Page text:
In this post, I’ll take you through 5 things I think more people should do in Myanmar, and why. If you haven’t already, be sure to read my previous post – 5 Beautiful Things Everybody Gets To See in Myanmar.
Sometimes it seems that every tourist in Myanmar is trying to do things that no one is doing. There are some great things to see and do, but if you yearn for experiences that are a little more rare, try a few of these.
1) Sunrise from anywhere, in Mandalay
Everyone is pretty much obsessed with sunset in Myanmar. For good reason – it’s beautiful. But don’t forget about the equally beautiful sunrise.
On my first morning in my lovely guesthouse (Ma Ma’s Guesthouse) in Mandalay, I went up to the roof balcony at about 6am. By 6.30am, the sun was starting to peak over the hills, giving me my first daylight view of the city. I also managed to accidentally give a good scare to one of the guesthouse staff. She came up to sweep the floor, and wasn’t expecting a foreigner behind the door taking pictures. So I took a picture of her too.
They say Mandalay Hill is an excellent place for sunrise and sunset. I didn’t make it there that early. For me, it was a fine, deserted walk up in the middle of the day. Occasionally I was stopped and asked to pose for photos. To be back in Asia is to be a mini-celebrity again!
Sunrise in Mandalay
Walking up the hill
The top of Mandalay Hill
Over the last couple years, Myanmar has made it easier for tourists to come and visit this little travelled region of South East Asia. In the past, the military government just wasn’t that keen on letting outsiders come in, and seeing what they were up to.
For reasons that I won’t go into right now (let’s just use the code word: Aung San Suu Kyi), they have decided to open up their kimono, and are making it easier for the world to see their attractions.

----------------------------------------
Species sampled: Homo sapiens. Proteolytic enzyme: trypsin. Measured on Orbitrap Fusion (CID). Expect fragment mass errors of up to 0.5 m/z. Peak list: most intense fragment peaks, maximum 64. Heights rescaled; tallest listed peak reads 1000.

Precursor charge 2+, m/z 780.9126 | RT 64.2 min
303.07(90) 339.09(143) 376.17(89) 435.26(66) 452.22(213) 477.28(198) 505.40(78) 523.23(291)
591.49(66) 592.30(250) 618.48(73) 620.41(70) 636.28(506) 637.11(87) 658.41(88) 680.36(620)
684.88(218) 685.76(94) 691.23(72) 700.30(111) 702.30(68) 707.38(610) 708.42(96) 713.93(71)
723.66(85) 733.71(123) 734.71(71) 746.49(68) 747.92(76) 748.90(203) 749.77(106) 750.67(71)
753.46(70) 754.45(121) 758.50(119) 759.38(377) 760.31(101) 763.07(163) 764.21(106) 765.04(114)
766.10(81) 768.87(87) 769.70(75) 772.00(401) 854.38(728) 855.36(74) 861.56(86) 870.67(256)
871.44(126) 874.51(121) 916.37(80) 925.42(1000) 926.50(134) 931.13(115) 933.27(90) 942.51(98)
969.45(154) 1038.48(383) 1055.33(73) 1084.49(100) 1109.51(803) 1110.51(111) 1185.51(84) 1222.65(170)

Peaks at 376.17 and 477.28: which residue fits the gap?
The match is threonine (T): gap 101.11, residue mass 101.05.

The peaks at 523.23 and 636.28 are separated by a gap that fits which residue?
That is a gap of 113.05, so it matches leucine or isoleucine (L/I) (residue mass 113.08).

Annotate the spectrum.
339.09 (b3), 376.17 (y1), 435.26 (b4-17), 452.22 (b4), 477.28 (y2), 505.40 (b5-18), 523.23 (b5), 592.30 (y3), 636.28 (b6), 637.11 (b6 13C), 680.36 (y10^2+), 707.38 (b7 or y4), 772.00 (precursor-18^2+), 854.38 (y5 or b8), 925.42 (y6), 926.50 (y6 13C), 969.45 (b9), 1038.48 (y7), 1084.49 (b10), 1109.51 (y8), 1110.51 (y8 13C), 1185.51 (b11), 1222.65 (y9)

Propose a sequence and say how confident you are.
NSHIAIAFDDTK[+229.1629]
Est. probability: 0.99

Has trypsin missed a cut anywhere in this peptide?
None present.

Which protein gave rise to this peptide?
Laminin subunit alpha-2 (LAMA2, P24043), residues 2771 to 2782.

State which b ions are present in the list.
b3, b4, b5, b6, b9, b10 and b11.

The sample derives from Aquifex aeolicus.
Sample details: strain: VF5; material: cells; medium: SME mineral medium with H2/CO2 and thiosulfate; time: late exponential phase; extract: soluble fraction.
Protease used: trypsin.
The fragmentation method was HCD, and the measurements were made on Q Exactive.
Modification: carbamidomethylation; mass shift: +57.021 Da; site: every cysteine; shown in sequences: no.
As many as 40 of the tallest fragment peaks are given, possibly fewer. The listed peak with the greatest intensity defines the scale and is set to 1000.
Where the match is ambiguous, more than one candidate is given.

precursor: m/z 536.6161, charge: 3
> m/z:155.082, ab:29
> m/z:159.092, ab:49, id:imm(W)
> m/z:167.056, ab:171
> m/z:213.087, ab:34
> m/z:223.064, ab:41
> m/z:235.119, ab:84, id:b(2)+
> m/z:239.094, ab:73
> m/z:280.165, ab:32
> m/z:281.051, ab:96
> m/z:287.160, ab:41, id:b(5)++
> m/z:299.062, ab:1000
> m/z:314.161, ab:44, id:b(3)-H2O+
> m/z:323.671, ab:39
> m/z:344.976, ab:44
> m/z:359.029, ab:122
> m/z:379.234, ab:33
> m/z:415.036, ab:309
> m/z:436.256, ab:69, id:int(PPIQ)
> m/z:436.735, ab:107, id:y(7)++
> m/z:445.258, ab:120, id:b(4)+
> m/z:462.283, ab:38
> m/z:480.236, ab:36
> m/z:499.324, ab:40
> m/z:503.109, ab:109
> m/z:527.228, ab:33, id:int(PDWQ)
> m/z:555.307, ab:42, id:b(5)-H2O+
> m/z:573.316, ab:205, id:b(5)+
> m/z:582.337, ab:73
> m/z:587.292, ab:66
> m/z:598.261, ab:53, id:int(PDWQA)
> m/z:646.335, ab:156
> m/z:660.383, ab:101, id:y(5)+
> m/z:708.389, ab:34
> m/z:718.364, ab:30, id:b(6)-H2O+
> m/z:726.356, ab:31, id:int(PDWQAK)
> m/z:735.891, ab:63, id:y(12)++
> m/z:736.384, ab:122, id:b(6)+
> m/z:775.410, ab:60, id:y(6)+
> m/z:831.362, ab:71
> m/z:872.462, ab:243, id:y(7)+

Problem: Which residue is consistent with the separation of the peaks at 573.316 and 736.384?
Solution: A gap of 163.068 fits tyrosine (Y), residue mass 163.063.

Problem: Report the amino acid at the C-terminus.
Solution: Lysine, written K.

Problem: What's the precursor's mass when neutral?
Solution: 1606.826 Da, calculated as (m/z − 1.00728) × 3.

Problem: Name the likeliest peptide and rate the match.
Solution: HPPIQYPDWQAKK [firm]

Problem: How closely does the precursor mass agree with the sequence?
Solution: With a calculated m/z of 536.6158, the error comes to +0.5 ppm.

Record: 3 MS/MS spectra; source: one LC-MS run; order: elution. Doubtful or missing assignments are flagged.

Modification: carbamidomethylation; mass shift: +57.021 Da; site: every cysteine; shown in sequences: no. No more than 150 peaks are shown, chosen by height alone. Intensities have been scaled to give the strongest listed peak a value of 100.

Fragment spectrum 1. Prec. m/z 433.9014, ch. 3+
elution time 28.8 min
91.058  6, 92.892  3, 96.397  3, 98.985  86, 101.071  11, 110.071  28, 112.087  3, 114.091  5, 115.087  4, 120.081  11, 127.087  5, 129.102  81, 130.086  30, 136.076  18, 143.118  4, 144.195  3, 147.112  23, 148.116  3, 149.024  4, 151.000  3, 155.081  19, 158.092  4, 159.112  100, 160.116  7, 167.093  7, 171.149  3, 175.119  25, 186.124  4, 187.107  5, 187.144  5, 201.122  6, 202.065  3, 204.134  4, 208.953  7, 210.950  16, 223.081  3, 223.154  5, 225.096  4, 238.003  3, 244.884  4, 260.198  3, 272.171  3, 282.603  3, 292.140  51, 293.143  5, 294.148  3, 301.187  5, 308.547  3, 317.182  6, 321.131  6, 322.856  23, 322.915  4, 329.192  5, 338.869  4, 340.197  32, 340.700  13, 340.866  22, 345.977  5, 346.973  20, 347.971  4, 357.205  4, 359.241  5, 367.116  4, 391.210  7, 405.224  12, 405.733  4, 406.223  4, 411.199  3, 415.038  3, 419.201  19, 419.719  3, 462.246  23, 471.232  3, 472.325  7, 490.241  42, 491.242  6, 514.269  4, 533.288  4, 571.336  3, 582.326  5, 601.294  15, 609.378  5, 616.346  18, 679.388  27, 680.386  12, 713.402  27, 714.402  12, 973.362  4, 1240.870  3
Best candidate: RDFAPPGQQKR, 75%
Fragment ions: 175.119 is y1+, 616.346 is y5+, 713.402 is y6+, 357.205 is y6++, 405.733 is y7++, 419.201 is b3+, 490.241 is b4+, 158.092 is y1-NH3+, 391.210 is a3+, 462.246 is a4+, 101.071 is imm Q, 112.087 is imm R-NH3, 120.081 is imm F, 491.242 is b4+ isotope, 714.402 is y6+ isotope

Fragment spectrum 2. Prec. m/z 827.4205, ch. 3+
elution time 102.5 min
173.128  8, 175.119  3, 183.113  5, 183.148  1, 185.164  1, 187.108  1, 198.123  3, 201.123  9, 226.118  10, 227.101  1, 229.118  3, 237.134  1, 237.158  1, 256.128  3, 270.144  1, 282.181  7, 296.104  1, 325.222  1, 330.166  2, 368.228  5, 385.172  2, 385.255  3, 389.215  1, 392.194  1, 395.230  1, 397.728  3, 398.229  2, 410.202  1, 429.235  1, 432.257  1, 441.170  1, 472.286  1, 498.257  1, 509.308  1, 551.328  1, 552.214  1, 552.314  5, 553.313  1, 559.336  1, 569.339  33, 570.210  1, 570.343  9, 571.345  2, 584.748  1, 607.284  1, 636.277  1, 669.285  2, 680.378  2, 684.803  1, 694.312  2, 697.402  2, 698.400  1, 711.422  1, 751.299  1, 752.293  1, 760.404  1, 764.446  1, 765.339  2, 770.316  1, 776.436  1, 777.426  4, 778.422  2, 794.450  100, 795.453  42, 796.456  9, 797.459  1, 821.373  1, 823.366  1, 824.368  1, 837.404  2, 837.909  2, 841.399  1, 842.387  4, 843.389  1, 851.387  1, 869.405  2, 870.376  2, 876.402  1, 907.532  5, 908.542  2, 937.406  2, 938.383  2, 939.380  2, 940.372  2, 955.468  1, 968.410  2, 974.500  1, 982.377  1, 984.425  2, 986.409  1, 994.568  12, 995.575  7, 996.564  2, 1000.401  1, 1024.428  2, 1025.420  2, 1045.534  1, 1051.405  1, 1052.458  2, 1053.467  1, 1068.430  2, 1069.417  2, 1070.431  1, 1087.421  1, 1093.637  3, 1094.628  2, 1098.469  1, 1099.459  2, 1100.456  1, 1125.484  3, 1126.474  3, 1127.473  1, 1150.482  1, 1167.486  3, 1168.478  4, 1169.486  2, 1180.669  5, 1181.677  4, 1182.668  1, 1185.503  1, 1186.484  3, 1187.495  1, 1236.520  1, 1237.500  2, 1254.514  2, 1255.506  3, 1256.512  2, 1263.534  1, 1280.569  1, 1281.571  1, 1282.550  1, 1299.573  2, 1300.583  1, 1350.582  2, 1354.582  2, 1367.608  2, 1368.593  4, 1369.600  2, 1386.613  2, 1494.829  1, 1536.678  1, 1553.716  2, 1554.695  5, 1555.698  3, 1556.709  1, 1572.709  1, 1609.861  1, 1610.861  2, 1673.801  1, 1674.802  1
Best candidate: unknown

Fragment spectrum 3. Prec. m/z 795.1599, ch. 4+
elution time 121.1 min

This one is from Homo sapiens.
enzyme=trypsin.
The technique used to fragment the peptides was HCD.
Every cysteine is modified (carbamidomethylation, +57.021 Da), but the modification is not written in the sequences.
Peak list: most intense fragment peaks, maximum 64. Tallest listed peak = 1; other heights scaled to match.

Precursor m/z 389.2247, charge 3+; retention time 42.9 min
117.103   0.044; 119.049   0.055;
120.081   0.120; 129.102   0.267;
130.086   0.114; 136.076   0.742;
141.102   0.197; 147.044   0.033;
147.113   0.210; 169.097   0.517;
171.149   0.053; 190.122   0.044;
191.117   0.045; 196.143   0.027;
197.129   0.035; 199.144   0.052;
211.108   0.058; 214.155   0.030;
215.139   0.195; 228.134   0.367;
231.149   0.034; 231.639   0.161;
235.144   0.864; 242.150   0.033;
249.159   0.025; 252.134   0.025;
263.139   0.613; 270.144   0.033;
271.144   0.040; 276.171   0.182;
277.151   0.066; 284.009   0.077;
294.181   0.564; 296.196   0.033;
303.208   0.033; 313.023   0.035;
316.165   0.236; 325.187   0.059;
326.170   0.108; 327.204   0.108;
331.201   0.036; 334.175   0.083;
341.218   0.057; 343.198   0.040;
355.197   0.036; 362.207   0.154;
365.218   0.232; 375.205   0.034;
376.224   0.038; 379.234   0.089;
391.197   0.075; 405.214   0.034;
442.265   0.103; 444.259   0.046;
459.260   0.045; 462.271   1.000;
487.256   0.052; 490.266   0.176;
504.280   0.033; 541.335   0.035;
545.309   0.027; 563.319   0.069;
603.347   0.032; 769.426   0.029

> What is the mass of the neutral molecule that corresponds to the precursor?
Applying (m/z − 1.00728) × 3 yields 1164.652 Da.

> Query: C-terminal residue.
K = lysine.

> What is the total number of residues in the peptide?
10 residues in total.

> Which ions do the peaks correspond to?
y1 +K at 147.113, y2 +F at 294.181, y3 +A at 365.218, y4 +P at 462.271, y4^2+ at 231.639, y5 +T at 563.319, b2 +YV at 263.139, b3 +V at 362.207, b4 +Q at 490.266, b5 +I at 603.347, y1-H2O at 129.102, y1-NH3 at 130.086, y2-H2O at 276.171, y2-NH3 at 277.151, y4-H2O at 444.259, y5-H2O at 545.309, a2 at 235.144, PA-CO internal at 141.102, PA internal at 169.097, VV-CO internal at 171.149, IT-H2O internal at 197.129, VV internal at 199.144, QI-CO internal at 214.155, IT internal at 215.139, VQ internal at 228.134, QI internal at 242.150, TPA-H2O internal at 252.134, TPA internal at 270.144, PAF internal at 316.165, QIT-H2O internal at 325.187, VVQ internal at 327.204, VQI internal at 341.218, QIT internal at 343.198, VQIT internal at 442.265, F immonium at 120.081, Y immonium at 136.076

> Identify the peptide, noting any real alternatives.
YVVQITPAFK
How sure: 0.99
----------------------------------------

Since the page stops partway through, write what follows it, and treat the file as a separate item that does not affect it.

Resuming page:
Already, there is a well-worn path of worthy destinations. I’m not saying you should skip them, as they are beautiful experiences, but be prepared to share them with the other travellers in Myanmar.
1) Sunset at Ubein’s Bridge, near Mandalay.
Walk along the world’s longest teak foot bridge at Sunset. Perhaps get a boat, or stay on shore. Either way, at sunset you’ll be rewarded with a beautiful, photogenic scenery. Of course, you and dozens of others will be taking nearly exactly the same beautiful photos.
It’s not just Ubein’s Bridge around Mandalay, there are some fantastic monasteries, stupas, pagodas and images of Buddha. Just explore and see what you find.
Sunset with Fisherman at Ubein’s Bridge
Umin Thounzeh, Sagaing Hill
Yedanasini Paya near Inwa Lake
A friendly monk in Amarapura
100s of Buddha images in Amarapura
Lying Buddha in Amarapura
The world’s longest teak footbridge
Mahamuni Paya’s seated Buddha
Taking a boat near the Bridge
Three years ago, Caroline Neutzling started a blog about the favelas in Brazil. She was studying in Rio, and couldn’t find a good source of information for what was really happening in the poor communities, so she started finding out her self: “I really needed to know what was going on, from the people living there, so I started to find out and write about it. I thought other people might be interested too”. They were.
Enquiries started coming in through the blog, and for one and a half years, Caroline, or Caca as she prefers to be called, has been running a new, better kind of favela tour.
The first thing that hits you is the water. No, you are not literally washed away in a huge torrent the moment you get the falls. But it’s the scale of it – all that water. And it just keeps coming. And coming. And coming. Where does it all come from? Does it ever stop? Isn’t it beautiful… And just when you’ve been blown away by the mass of water in front of you, you take a little walk and realize that the waterfall stretches for miles. And miles. And miles. And your jaw just hits the ground. It’s a force of nature. Maybe you can get a sense of it from the video below. Some people might say there should be more waterfall and less Richard in the video, but I’ll let you decide. Continue reading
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Bonito – it’s not just about the water.
There is at least one attraction that involves none of the wet stuff.
Ecotourism entrepreneur, Senor Modesto Sampaio used to be a farmer. In 1986 he acquired an unusual piece of land. Part of the land included a giant sink hole, a natural sandstone crater with it’s own unique ecosystem. The largest sink hole in South America, and second largest in the world. Of course, engineers advised him to cover or fill it somehow, so that he could use all the land for farming, but Modesto, now in his 70s, realised its unique potential.